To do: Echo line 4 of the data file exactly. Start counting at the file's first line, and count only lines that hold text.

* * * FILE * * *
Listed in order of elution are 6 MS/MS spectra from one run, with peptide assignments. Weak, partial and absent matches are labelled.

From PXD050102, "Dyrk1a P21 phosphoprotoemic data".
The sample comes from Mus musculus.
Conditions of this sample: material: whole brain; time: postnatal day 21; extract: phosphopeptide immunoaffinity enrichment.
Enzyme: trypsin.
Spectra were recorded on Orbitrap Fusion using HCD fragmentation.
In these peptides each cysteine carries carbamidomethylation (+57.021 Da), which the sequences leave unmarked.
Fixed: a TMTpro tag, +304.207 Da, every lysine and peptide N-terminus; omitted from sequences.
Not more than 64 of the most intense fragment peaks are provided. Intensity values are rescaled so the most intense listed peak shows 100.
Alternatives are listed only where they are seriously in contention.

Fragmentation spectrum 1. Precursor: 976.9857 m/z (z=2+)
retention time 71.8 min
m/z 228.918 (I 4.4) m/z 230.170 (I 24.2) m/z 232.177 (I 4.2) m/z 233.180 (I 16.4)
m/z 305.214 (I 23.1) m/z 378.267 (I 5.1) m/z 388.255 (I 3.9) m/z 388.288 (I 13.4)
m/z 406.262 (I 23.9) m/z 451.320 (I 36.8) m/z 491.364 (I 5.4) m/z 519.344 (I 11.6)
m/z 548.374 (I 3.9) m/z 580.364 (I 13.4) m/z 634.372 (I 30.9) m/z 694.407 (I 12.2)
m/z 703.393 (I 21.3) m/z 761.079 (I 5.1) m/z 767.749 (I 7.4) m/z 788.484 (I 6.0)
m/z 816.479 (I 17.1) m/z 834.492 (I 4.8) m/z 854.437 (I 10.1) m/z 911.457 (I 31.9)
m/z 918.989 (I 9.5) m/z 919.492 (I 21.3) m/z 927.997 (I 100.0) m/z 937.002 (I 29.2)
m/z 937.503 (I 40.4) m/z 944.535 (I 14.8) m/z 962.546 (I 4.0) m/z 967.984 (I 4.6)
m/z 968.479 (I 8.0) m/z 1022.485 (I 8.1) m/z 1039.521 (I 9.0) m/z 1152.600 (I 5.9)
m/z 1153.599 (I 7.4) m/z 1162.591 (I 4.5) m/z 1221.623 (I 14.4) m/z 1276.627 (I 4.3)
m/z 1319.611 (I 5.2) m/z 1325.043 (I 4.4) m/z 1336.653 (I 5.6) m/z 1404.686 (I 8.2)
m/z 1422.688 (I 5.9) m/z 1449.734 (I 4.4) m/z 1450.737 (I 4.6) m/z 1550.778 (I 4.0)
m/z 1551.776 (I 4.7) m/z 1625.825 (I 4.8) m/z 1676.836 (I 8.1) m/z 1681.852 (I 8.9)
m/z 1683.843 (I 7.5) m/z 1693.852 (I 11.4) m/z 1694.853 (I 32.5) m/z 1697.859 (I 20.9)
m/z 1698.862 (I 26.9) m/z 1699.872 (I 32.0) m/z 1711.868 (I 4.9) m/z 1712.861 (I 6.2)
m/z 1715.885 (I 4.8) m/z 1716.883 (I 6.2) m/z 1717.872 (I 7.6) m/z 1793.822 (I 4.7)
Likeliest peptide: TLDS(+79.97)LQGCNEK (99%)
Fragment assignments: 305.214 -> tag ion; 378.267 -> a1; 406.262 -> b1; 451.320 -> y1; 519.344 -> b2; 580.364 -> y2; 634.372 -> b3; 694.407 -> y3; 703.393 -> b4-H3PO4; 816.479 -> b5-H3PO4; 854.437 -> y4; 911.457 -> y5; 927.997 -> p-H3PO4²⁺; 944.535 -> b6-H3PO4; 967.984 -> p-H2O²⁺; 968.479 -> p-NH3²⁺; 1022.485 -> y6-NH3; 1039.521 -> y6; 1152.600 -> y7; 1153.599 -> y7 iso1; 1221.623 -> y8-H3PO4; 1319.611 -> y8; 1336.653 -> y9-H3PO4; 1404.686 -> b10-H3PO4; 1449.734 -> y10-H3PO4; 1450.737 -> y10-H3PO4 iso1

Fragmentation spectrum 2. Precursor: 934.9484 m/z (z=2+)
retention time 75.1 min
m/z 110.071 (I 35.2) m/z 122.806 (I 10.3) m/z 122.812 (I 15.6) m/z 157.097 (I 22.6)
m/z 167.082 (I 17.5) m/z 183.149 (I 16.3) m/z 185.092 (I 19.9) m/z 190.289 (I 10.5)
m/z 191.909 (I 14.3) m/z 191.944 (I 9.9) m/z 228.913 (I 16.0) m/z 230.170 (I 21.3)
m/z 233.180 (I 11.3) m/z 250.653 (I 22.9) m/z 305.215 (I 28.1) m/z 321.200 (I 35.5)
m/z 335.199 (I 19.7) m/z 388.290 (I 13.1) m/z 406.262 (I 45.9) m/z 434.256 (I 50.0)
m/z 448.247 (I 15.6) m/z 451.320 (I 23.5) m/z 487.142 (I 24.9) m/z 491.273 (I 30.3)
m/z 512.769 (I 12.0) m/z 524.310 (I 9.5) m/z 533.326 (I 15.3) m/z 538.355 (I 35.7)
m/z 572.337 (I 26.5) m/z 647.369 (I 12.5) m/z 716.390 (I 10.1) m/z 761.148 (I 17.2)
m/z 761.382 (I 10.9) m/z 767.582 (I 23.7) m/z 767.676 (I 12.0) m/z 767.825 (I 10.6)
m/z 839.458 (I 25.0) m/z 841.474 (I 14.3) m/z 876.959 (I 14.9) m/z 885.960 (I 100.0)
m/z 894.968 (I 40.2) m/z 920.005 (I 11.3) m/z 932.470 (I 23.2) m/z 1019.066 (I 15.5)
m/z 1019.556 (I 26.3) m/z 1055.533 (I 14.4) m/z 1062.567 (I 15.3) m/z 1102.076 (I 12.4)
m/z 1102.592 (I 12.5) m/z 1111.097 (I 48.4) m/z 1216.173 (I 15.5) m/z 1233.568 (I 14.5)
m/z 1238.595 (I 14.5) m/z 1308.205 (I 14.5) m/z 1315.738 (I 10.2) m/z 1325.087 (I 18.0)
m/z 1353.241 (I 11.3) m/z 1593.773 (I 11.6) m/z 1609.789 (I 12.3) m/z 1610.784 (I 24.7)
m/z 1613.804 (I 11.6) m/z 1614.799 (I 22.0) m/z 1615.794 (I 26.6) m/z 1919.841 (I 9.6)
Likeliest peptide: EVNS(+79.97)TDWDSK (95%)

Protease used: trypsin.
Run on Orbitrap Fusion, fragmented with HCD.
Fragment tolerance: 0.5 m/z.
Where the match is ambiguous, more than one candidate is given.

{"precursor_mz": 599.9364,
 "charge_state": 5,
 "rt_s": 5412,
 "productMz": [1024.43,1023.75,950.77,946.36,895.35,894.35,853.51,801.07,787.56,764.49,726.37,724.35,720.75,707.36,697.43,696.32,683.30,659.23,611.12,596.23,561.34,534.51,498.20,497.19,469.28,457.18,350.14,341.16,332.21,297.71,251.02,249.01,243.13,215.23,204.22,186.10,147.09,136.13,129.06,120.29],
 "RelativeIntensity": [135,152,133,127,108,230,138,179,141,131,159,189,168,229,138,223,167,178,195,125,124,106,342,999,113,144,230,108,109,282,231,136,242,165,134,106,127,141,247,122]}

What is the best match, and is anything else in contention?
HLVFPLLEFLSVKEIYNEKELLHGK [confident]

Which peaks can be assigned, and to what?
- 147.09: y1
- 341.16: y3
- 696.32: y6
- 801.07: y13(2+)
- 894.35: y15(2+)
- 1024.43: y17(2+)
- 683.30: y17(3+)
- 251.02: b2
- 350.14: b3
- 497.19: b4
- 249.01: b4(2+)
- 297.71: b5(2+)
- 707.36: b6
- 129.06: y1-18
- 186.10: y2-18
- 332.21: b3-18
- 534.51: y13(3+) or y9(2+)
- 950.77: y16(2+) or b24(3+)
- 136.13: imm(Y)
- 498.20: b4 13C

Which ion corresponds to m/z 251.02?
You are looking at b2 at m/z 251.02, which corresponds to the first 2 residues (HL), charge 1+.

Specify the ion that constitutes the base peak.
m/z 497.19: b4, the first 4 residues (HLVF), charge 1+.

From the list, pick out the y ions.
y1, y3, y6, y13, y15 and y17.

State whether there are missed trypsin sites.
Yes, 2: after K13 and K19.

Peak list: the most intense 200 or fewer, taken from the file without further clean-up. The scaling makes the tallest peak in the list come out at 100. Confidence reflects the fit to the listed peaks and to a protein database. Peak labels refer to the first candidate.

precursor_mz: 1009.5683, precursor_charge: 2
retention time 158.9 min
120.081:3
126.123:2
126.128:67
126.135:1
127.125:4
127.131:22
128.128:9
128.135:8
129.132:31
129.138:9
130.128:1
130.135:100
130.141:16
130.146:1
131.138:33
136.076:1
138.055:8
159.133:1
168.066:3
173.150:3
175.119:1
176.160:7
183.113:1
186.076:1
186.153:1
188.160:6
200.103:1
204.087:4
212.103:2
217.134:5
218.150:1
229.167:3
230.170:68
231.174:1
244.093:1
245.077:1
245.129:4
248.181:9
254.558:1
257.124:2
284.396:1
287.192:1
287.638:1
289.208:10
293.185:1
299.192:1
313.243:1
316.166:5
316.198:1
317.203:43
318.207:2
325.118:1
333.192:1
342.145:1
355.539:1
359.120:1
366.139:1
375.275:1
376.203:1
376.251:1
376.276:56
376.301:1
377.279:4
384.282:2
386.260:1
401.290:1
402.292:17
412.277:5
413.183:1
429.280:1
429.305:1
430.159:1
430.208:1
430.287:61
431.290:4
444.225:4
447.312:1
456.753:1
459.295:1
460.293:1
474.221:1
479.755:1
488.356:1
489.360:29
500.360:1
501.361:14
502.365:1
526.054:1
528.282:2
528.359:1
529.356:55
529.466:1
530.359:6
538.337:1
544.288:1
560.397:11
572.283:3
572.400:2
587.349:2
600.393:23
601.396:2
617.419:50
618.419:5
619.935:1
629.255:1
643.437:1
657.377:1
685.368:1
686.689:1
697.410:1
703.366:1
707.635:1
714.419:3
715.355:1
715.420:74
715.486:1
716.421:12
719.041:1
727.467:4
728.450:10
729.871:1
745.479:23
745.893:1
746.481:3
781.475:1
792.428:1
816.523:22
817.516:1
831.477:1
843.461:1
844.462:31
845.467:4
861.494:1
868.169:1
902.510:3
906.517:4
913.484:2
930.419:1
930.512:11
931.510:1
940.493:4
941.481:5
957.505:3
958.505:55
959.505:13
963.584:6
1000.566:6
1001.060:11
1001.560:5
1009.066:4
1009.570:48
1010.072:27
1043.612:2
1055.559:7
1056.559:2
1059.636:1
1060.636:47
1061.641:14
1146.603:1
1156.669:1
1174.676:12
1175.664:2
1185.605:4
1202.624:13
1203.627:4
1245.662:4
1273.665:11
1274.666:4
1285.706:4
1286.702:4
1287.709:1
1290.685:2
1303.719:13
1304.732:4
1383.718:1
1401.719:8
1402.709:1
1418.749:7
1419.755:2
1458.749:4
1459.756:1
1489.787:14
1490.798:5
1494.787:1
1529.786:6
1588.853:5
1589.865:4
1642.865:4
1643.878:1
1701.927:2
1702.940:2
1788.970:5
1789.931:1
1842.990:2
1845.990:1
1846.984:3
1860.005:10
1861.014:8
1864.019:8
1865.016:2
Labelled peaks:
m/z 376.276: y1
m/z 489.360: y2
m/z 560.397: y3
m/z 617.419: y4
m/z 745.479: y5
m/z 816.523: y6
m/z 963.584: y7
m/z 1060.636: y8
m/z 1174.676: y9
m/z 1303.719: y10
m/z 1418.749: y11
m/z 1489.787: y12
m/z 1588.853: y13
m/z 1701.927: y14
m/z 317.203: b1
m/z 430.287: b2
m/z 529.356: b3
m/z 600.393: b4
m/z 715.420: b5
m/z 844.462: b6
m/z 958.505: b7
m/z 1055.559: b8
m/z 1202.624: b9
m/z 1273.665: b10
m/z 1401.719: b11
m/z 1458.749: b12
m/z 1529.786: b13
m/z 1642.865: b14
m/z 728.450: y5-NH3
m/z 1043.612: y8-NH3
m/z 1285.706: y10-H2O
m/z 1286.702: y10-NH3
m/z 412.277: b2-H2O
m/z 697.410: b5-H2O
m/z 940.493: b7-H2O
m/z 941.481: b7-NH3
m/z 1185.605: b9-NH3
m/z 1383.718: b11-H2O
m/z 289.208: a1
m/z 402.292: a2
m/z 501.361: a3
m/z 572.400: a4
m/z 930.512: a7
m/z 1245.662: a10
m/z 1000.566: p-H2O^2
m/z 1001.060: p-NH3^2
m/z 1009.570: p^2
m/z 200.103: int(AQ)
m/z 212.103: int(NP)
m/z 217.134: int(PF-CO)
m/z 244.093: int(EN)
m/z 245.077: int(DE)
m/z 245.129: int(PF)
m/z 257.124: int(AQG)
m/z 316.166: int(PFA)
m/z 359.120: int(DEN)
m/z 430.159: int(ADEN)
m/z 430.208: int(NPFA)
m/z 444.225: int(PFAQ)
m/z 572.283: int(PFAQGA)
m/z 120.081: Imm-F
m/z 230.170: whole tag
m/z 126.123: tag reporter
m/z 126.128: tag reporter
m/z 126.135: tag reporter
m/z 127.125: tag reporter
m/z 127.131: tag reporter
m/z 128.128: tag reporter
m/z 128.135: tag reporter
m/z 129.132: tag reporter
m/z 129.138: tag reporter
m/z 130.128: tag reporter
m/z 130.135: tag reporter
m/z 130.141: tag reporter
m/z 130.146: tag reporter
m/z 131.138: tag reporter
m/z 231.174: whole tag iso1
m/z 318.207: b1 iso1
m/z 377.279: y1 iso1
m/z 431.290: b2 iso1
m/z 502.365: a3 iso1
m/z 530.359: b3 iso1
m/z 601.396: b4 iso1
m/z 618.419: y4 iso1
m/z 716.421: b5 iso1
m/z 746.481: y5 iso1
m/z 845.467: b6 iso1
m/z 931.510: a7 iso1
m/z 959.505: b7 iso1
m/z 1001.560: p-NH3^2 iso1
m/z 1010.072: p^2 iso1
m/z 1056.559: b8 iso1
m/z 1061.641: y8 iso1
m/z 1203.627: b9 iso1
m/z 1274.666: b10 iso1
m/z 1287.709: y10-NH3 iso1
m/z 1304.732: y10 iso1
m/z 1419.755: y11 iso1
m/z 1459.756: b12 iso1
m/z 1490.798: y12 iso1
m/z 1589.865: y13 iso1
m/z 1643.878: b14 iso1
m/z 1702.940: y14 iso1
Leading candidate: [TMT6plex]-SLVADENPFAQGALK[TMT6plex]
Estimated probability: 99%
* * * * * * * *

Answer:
Conditions of this sample: material: whole brain; time: postnatal day 21; extract: phosphopeptide immunoaffinity enrichment.